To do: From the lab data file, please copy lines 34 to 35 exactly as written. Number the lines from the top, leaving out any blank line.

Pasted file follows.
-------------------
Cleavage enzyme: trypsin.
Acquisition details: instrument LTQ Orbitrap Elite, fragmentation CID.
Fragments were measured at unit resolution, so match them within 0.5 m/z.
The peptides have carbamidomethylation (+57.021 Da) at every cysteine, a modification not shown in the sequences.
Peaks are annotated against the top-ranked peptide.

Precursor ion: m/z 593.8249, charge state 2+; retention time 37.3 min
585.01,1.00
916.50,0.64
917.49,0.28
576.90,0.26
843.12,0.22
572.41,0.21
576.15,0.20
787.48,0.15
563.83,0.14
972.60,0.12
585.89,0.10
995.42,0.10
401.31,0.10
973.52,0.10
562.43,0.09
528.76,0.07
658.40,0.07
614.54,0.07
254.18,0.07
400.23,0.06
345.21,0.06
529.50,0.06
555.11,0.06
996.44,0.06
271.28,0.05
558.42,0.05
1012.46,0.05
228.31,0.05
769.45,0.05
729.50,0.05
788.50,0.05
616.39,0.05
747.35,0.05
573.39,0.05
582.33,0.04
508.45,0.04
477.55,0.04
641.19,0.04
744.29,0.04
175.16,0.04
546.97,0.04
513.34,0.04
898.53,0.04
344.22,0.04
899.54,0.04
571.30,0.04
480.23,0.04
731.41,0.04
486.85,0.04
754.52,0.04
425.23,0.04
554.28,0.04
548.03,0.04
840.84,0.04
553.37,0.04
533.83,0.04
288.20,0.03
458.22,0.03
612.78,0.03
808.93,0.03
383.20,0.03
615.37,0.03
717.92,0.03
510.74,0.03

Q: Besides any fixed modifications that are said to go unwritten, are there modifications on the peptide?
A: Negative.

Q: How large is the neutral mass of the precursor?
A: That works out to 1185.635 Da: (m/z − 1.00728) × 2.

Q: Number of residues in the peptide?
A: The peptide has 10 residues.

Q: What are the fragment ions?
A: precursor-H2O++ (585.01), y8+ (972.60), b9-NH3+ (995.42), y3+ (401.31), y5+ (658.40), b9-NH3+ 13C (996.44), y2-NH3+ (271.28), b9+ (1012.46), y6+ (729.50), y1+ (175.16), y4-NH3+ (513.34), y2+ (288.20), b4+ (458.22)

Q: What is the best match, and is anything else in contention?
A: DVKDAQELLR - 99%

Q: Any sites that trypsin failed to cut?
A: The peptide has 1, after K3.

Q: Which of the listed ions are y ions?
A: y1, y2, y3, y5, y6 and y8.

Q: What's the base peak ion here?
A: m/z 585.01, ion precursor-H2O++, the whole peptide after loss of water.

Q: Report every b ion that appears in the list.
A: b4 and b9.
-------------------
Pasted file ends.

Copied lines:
228.31,0.05
769.45,0.05